When I was discussing this post at the breakfast table my7-year-old scoffed, “I know where the Pacific Ocean is!”

I decided to test him. He correctly pointed out the Atlantic, Pacific and Indian Oceans, as well as the Mediterranean and Red Seas. I stumped him on the Sea of Azov, though. Can’t let him get too big for his britches.

Of course he enjoys a key advantage – parents who channel his natural childhood curiosity into learning about the world around him and foster an enthusiasm for exploration and discovery.

In other words, we give a shit about his education.

[Image of the Pacific Ocean courtesy NASA]

Teaching Geography With Google Maps

Google Maps
Travelers aren’t born, they’re raised.

Last week we talked about how to connect with your kids while you’re away traveling. There are plenty of ways to get them interested in this great big world of ours while you’re both at home too. One of the best and easiest ways to fire their imagination is with Google Maps.

Like many good ideas in our family, my seven-year-old son thought of it first. He’s recently gotten into Internet Radio, especially Tonik Radio out of Dublin. Tonik and most other stations show a Google map with pointers to where their listeners are. I find it kind of freaky that our house is clearly indicated on a map for all the other listeners to see. The kid just thinks it’s cool. He’s of a generation that has always known the Information Age and thus has a whole different attitude towards privacy.

So as he listens to House and Trance he surfs the globe, looking up where the other Tonik Radio listeners are–the cluster of fans in Dublin, the farmer in Israel, and the guy in the apartment block in Sterlitimak, Russia. Zooming in with the power of satellite photography, he can see what far-off countries look like from above. In some places he can even use Google Street View.

Once he gets bored hunting down his fellow radio fans, he starts exploring the Terra Incognita of the spaces between the points. This week he conducted a close-up survey across the Pacific and happened upon the Johnston Atoll, a lonely little former U.S. military base that I had never heard of.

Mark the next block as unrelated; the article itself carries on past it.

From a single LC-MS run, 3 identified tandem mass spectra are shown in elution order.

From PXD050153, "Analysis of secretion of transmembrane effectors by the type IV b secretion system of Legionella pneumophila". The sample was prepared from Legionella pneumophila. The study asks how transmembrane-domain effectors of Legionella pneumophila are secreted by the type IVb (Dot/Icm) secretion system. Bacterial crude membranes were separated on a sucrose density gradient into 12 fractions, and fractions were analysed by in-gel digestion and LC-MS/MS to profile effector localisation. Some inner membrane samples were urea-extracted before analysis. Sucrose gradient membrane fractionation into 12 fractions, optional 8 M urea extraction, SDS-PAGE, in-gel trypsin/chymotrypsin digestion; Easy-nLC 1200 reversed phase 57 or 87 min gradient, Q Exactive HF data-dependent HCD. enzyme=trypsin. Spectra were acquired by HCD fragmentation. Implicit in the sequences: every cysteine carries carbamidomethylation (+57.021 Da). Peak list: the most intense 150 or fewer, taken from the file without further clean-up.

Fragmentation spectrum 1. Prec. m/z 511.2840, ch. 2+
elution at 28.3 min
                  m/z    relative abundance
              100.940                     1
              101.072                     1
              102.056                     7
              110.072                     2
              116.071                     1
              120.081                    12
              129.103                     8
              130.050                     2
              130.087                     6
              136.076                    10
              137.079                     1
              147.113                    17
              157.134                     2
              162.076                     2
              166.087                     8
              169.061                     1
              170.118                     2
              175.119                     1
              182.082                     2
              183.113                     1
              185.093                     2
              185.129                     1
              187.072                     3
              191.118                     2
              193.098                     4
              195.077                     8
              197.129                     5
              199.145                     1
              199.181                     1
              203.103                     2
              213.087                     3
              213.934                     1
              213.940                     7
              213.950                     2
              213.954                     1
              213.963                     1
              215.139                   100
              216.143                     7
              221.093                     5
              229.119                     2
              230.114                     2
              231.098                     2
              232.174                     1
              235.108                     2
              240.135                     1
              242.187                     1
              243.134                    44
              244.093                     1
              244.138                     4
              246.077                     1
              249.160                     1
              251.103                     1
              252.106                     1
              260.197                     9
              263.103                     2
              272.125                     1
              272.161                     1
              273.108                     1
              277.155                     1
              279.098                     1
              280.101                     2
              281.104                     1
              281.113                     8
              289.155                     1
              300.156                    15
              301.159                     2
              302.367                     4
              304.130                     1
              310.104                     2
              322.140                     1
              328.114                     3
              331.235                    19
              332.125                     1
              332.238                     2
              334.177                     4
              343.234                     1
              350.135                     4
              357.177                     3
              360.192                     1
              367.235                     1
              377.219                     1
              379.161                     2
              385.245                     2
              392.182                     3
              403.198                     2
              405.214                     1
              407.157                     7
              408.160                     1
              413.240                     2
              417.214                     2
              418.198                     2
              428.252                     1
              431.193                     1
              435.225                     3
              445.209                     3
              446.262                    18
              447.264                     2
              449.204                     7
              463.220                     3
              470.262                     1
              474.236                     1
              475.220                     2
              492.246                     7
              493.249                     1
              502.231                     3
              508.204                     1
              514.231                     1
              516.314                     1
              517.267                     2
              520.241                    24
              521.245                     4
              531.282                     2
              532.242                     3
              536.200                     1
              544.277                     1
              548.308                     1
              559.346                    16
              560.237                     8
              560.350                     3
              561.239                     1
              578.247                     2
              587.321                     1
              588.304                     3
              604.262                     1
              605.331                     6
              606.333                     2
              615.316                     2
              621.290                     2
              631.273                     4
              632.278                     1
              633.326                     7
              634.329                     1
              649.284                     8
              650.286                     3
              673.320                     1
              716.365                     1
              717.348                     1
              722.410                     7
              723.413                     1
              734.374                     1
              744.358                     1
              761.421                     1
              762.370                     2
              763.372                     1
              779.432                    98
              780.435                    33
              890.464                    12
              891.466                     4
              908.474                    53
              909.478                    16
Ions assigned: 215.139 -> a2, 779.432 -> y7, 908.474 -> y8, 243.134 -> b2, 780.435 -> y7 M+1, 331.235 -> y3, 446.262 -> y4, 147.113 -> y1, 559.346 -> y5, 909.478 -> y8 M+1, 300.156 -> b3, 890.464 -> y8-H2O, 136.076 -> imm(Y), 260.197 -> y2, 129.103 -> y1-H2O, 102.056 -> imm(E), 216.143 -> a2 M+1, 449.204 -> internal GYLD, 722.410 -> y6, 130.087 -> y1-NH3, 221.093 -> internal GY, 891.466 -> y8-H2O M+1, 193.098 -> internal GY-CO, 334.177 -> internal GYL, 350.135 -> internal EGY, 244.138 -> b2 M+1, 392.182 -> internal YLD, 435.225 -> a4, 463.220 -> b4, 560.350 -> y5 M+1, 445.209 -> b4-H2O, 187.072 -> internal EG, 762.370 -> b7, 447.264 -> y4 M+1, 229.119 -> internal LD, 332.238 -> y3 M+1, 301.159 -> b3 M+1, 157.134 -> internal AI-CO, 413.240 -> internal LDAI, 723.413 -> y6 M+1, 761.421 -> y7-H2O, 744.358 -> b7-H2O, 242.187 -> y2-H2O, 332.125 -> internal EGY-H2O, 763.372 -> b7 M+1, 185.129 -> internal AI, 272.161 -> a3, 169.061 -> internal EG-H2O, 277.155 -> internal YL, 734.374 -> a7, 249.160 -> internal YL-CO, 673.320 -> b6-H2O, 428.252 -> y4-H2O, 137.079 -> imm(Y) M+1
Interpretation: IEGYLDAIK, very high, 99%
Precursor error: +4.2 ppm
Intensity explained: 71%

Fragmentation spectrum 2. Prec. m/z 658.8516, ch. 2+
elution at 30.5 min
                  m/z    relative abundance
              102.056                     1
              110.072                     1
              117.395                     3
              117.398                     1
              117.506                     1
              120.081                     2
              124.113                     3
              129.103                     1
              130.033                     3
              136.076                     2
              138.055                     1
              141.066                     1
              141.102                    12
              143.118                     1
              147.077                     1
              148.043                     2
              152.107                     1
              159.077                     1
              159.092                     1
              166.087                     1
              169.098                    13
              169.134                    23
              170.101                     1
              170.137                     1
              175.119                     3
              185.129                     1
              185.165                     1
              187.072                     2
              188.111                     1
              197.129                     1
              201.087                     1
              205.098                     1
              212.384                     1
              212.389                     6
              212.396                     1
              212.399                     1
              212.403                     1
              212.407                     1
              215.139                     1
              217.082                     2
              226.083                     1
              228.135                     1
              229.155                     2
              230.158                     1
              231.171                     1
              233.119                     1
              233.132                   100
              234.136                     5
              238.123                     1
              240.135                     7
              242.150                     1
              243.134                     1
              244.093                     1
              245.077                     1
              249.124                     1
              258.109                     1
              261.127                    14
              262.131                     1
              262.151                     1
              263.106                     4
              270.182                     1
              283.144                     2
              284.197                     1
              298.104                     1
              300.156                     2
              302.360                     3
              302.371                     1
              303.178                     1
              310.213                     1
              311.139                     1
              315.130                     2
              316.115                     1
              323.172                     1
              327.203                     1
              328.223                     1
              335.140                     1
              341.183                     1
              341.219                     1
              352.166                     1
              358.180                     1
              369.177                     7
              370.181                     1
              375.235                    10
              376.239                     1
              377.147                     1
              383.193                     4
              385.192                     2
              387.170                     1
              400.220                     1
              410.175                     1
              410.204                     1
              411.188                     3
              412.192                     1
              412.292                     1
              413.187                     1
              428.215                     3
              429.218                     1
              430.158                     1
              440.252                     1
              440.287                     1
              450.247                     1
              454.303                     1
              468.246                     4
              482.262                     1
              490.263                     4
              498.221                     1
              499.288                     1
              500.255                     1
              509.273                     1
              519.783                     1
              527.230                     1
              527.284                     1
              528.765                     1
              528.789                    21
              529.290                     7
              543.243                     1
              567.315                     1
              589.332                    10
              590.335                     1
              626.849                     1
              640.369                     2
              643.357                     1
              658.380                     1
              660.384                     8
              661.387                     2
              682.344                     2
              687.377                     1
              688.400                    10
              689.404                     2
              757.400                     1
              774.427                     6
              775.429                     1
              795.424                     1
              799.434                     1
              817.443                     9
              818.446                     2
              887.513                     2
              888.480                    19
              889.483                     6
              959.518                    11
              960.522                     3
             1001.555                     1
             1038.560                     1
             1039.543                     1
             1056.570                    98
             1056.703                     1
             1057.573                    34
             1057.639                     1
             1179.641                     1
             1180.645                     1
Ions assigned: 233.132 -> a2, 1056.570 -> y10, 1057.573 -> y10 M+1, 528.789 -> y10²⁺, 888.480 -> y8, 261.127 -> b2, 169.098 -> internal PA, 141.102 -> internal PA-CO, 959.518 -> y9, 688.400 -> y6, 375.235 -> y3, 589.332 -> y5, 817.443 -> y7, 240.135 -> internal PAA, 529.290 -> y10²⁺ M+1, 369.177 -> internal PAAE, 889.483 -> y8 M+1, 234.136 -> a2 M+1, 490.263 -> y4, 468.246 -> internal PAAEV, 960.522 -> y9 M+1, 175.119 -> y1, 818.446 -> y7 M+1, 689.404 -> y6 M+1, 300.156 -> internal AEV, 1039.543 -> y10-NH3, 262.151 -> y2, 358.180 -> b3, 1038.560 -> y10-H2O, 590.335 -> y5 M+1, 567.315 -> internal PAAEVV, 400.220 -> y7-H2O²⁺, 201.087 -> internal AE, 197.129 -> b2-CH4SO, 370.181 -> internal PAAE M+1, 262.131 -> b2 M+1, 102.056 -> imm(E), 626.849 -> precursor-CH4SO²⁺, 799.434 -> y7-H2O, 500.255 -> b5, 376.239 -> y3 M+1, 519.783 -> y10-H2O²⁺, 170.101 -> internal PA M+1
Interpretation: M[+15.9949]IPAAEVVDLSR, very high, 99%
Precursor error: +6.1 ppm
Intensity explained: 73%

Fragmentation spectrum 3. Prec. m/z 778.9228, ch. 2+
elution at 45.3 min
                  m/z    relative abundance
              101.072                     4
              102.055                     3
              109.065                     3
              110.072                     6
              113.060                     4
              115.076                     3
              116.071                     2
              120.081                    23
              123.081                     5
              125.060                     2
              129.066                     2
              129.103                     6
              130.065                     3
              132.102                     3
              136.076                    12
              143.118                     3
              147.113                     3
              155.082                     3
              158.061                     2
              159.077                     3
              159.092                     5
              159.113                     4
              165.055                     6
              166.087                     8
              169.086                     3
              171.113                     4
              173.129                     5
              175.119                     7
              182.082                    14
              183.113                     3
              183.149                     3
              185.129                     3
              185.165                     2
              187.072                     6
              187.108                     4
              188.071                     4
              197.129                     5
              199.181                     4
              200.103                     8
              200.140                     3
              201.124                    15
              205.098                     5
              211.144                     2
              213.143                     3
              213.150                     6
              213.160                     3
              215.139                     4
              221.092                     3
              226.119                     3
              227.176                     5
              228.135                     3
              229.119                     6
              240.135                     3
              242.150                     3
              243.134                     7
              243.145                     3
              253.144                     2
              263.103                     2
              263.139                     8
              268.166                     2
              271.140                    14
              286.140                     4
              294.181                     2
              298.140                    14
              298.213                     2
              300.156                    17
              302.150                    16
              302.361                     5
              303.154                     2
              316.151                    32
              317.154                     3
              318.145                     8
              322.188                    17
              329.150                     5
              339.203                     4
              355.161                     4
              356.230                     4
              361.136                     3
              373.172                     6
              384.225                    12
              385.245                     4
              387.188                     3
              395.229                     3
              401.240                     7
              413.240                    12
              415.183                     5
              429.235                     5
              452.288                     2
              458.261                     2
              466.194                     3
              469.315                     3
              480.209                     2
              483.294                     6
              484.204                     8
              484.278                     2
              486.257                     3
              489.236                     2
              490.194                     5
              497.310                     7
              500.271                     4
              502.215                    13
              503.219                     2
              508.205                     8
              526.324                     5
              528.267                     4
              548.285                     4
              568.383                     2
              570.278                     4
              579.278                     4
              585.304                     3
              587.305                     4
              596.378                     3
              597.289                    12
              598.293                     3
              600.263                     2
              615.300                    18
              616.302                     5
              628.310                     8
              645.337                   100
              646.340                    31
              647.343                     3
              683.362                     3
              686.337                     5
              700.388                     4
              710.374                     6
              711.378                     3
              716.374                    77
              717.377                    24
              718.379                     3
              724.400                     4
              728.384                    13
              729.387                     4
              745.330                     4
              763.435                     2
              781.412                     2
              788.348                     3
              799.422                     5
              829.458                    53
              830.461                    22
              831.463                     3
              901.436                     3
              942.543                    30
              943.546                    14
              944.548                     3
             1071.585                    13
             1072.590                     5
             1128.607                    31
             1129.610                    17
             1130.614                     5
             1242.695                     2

I also show him places where I’ve been. He got an aerial view of the amusement park in Baghdad where I ate mazgouf. When the satellite took its photo, a small plane was flying over the riverside park and left its shadow on the water of the Tigris. A week later I came into my office and he’d found it again. He’s learning to navigate.

I can even show him my past, hovering with him above the Danish farm where I was an exchange student back in my teens. I brought him up the country lane to the nearest highway and its bus stop, the same route I rode with my bike when I wanted to go to Slagelse, the nearest town. The hedge and ditch where I hid my bike before I caught the bus are still there.

Strangely, this obsession with the computer hasn’t killed his interest in regular maps or his light-up globe. So if you have a young kid who’s curious about the world, try surfing Google Maps. It’s more than a bit Orwellian, but it’s a lot of fun.

Image courtesy Google Maps, copyright 2011.

Parenting On The Road: How To Connect With Your Kids When You’re Traveling